One can only wonder if regular game nights might have prevented this tragedy.
Lars Yenken‘s “The Great Language Game” is an interactive game, being played worldwide, that challenges users to distinguish among (currently) 87 languages based on their sound alone. As Lars explains,
There are perhaps six or seven thousand languages in the world. Even so-called hyperpolyglots, people who learn to speak six or more fluently, barely scratch the surface. You and I will never be able to communicate in all these languages without machine aids, but learning to identify what’s being spoken near us, that’s within our reach…
Besides, it’s fun!
[TotH to reddit]
* Ralph Waldo Emerson
As we prick up our ears, we might send thoughtful birthday greetings to Alfred North Whitehead; he was born on this date in 1861. Whitehead began his career as a mathematician and logician, perhaps most famously co-authoring (with his former student, Bertrand Russell), the three-volume Principia Mathematica (1910–13), one of the twentieth century’s most important works in mathematical logic.
But in the late teens and early 20s, Whitehead shifted his focus to philosophy, the central result of which was a new field called process philosophy, which has found application in a wide variety of disciplines (e.g., ecology, theology, education, physics, biology, economics, and psychology).
“There is urgency in coming to see the world as a web of interrelated processes of which we are integral parts, so that all of our choices and actions have consequences for the world around us.”
Castle, Forest, Island, Sea
From bickering birds to scary monsters, choose your quest and find your way out of the castle.
There are nine chapters exploring key questions in philosophy and it will take approximately 30-60 minutes to complete your adventure. As you navigate through the story, the game will build up an idea of how you feel about these questions, and at the end of the game you’ll receive an analysis of your choices and a map of how your opinions compare to different philosophers through the ages…
As we wander the halls of wisdom, we might send edenic birthday greetings to Diane Ackerman; she was born on this date in 1948. An author, poet, and naturalist, she is best known for her bestseller A Natural History of the Senses, which was made into a 1995 PBS series hosted by the birthday girl.
Ackerman also has the rare distinction of having a molecule named after her (dianeackerone, a novel secretory product from a crocodile).
The values of the letters in Scrabble were assigned according to the front page of a US newspaper in the 1930s. Is it time the scoring system was updated to reflect today’s usage?
All Scrabble players know that Q and Z are the highest scoring tiles. You can get 10 points for each, in the English language version of the game.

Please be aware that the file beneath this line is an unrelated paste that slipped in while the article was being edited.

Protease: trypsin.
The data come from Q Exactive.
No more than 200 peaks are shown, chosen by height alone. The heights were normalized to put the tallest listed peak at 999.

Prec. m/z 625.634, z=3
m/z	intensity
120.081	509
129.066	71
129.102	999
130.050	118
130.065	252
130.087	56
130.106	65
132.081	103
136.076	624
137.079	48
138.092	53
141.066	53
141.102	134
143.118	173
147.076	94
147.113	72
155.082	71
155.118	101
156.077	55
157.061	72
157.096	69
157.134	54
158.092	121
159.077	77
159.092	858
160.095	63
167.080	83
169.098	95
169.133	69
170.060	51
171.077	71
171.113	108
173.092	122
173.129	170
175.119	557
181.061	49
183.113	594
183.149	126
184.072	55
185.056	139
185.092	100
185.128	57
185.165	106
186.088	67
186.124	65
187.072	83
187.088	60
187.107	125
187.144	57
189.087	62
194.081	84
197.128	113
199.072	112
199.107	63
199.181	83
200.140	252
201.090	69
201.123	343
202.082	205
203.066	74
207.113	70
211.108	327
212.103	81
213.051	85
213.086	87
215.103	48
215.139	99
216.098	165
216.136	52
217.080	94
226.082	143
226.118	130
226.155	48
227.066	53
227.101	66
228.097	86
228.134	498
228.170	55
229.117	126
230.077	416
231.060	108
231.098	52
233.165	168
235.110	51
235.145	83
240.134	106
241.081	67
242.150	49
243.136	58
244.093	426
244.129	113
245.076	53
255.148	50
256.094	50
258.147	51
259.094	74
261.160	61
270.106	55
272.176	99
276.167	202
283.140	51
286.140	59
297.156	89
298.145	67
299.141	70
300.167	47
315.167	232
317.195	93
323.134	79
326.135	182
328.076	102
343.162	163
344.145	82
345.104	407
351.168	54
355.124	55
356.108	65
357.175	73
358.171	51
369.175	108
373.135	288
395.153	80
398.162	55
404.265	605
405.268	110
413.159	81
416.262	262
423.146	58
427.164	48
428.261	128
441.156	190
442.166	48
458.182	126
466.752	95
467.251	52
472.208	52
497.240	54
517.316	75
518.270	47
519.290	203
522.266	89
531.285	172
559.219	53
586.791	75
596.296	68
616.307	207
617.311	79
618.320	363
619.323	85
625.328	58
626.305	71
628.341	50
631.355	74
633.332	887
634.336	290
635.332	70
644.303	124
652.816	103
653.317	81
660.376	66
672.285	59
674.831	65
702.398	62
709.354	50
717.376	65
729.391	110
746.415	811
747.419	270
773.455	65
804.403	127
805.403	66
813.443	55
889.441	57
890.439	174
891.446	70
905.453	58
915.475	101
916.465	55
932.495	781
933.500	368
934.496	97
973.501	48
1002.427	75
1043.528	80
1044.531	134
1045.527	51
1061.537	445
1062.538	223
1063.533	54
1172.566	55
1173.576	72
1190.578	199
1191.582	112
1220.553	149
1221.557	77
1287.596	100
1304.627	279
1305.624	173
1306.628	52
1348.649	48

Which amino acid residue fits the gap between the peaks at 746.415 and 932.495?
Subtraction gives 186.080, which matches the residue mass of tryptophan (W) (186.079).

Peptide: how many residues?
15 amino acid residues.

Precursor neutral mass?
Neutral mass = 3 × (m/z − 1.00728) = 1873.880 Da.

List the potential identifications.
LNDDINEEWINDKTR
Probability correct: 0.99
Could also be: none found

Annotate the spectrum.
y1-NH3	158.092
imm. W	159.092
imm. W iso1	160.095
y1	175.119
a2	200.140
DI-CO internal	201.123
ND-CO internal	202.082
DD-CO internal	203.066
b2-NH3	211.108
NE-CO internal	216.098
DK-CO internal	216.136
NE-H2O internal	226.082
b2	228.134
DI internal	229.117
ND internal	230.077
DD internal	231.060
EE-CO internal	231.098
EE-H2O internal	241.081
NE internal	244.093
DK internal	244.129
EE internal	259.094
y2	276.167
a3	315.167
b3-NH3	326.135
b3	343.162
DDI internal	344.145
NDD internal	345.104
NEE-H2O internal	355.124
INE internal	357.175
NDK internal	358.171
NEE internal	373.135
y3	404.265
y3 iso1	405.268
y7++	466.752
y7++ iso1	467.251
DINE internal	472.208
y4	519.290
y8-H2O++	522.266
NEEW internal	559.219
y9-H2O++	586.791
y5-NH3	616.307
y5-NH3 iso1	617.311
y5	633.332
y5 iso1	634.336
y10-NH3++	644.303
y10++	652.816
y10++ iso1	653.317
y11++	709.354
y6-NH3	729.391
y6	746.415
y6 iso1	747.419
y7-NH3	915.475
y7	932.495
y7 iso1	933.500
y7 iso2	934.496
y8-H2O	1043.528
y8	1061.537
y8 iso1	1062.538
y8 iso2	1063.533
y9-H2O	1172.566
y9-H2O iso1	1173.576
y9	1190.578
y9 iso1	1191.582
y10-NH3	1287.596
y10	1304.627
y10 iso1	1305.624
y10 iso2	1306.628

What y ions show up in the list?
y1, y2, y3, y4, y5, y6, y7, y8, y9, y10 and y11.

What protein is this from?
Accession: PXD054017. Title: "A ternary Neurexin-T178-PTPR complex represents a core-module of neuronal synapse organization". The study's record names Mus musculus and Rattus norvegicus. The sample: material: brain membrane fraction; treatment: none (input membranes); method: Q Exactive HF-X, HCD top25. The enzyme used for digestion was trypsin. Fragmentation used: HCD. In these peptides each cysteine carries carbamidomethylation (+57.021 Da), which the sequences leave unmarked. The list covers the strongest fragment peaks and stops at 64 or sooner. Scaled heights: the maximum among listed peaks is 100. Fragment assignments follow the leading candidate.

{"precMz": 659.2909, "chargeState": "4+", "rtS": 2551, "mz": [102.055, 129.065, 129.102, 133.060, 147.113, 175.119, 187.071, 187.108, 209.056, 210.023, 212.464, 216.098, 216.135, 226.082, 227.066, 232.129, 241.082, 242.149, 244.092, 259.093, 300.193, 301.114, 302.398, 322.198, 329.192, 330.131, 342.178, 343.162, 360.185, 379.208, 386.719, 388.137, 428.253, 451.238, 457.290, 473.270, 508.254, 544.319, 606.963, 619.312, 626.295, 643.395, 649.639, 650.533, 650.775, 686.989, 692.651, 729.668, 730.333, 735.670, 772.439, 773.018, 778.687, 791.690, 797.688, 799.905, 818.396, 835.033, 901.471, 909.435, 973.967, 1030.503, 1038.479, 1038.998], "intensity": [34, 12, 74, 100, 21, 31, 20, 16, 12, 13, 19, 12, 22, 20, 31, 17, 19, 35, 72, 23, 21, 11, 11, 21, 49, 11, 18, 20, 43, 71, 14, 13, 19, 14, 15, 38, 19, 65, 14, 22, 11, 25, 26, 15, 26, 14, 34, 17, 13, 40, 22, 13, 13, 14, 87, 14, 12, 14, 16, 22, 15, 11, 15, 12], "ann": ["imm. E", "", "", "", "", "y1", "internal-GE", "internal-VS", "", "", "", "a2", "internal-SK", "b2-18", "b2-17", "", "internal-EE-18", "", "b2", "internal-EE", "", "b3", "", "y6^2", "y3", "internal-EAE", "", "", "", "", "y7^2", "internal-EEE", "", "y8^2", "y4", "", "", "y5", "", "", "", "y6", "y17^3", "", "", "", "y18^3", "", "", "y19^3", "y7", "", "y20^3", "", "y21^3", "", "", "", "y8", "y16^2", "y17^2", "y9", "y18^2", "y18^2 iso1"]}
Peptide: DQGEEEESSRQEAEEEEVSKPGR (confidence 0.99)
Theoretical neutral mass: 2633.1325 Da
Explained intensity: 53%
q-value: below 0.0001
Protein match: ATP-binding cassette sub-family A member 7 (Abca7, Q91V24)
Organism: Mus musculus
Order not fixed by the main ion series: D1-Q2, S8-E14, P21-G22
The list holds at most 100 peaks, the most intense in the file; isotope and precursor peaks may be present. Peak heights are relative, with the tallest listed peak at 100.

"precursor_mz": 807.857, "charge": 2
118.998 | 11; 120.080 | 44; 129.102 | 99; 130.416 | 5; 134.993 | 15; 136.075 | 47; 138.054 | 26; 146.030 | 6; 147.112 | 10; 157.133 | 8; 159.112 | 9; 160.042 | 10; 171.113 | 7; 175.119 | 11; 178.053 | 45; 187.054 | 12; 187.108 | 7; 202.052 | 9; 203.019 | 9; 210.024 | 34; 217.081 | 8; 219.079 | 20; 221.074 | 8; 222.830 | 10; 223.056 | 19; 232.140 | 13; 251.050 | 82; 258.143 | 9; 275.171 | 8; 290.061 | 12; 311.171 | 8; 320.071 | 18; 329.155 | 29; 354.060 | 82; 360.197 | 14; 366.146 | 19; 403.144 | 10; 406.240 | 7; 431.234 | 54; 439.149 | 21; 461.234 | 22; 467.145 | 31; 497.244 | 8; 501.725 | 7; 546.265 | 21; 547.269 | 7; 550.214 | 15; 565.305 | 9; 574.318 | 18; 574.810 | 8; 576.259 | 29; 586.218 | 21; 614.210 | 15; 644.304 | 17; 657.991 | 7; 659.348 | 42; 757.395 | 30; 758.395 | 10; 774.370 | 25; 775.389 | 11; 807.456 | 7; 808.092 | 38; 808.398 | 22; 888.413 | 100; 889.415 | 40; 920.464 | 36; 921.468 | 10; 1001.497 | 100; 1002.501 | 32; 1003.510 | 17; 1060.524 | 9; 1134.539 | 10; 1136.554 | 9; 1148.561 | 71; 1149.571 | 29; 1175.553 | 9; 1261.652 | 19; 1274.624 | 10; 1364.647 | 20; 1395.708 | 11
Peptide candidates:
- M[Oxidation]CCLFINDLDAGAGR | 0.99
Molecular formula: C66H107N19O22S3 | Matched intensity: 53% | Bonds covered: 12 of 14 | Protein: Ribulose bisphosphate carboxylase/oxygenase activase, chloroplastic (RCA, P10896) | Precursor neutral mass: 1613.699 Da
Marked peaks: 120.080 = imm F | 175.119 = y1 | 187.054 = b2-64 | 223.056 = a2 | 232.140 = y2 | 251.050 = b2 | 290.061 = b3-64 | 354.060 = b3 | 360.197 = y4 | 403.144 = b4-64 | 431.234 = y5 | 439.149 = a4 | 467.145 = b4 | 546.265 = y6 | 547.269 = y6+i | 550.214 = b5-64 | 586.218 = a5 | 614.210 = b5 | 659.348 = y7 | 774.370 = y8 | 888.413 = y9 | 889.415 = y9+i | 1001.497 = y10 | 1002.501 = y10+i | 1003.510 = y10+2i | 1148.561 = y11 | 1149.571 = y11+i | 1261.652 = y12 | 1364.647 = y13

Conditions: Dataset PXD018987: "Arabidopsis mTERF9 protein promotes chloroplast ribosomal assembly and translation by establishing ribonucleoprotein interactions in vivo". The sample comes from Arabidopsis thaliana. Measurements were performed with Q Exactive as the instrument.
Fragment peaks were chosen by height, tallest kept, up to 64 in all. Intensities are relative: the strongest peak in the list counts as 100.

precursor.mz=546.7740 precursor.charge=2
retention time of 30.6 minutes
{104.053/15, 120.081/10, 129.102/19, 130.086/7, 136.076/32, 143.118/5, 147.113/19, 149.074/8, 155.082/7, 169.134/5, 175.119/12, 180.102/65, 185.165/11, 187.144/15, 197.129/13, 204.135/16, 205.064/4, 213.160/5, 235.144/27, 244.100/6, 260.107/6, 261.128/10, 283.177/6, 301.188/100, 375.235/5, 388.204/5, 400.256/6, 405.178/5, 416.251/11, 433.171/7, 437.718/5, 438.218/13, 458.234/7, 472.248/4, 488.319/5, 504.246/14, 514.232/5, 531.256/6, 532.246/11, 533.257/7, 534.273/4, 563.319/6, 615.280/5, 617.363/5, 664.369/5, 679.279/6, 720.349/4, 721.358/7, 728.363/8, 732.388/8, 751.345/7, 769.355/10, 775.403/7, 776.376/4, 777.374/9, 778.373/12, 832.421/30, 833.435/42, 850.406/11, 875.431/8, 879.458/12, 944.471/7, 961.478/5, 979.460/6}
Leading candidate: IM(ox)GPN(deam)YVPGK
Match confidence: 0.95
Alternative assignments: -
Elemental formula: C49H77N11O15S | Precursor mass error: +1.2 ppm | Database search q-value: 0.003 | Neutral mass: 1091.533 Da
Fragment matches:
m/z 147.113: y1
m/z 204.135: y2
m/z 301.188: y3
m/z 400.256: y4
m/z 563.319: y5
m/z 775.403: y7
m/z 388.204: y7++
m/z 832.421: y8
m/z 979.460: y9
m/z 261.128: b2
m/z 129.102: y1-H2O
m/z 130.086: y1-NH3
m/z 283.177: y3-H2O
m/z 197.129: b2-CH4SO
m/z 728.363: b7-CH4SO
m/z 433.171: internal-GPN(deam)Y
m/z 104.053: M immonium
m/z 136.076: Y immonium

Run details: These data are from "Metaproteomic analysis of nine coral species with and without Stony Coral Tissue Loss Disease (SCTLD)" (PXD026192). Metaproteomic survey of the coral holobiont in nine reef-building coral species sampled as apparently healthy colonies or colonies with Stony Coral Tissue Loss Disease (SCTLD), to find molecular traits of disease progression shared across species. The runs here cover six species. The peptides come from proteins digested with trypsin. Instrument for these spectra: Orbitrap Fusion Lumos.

But according to one American researcher, Z really only deserves six points.
And it’s not just Z that’s under fire. After 75 years of Scrabble, some argue that the current tile values are out of date as certain letters have become more common than they used to be…
Read the full, unsettling story at the BBC.
As we reshuffle our tiles, we might recall that it was on this date in 1950 that a nine-member gang stole $1,218,211.19 in cash, and over $1.5-million in checks, money orders and other securities from the Brinks Building in Boston. The largest robbery in the history of United States (at the time), it was quickly known as “the crime of the century”– and as “The Great Brinks Robbery.” The crew was meticulous, and left almost no clues at the scene; their ingenious plan was to sit on their spoils for six years – time enough for the statute of limitations to expire. In the end, all nine were arrested– but most of the money was never recovered.
Patrick Combs actually did something that most of us have only imagined doing: he deposited one of the phony, “not negotiable” checks included in the junkmail that swells our recycling… And the check cleared.
As he explains in the Financial Times,
It was a cheque, made out in my name, for $95,093.35 and it came in a junk-mail letter from a get-rich-quick company. It was worthless, meant only as a financial tease, a lip-licking come-on. “This is how much money you could soon be making.” What it was never meant for was deposit. But that’s exactly what made the thought of depositing it so irresistibly funny. What could possibly be funnier than depositing a perfectly ridiculous, obviously false, fake cheque? (Did I mention it had “non-negotiable” clearly written on it?) So, as a joke, I deposited the fake cheque into my bank’s ATM. I felt like a million bucks doing so. I’d never had so much fun at my bank. Come to think of it, I’d never had any fun at my bank until the moment I endorsed the back of this “cheque” with a smiley face and slipped the Monopoly-like money into the mouth of the hungry ATM. For the first time ever, I walked away from my bank laughing.
What I expected to happen next was a short phone call from my bank. Or a letter informing me of what I already knew, that the cheque I deposited was not real. Admittedly, I also hoped for a compliment on my refined sense of humour. A “Mr Combs, what you deposited was not real but very funny, especially considering your real bank account balance history” (an account always bouncing into overdraft).But the call or the letter never came and I forgot about my joke. Then, five days later, I returned to withdraw some cash from the ATM, and noticed a much higher than usual bank balance. $95,093.35 higher! The bank had credited my account with the fake, false, stupid cheque!…
As we reconsider those sweepstakes mailings, we might spare a carefully-regulated thought for Edmond “According to…” Hoyle; he died on this date in 1769. An expert on whist– all the rage in the 18th Century– Hoyle tutored members of high society on the game. He converted his notes into a books, which became a best seller, then moved on to other games (backgammon, piquet, chess, and quadrille). Hoyle never actually wrote an encyclopedic rule book. But as his name had become synonymous with canonical reference, “Hoyle’s Rules of Games” became a standard title (as “Webster’s” later did in the lexicographical sphere), and “according to Hoyle” passed into use as a testament to its subject’s adherence to rules or concordance with highest authority.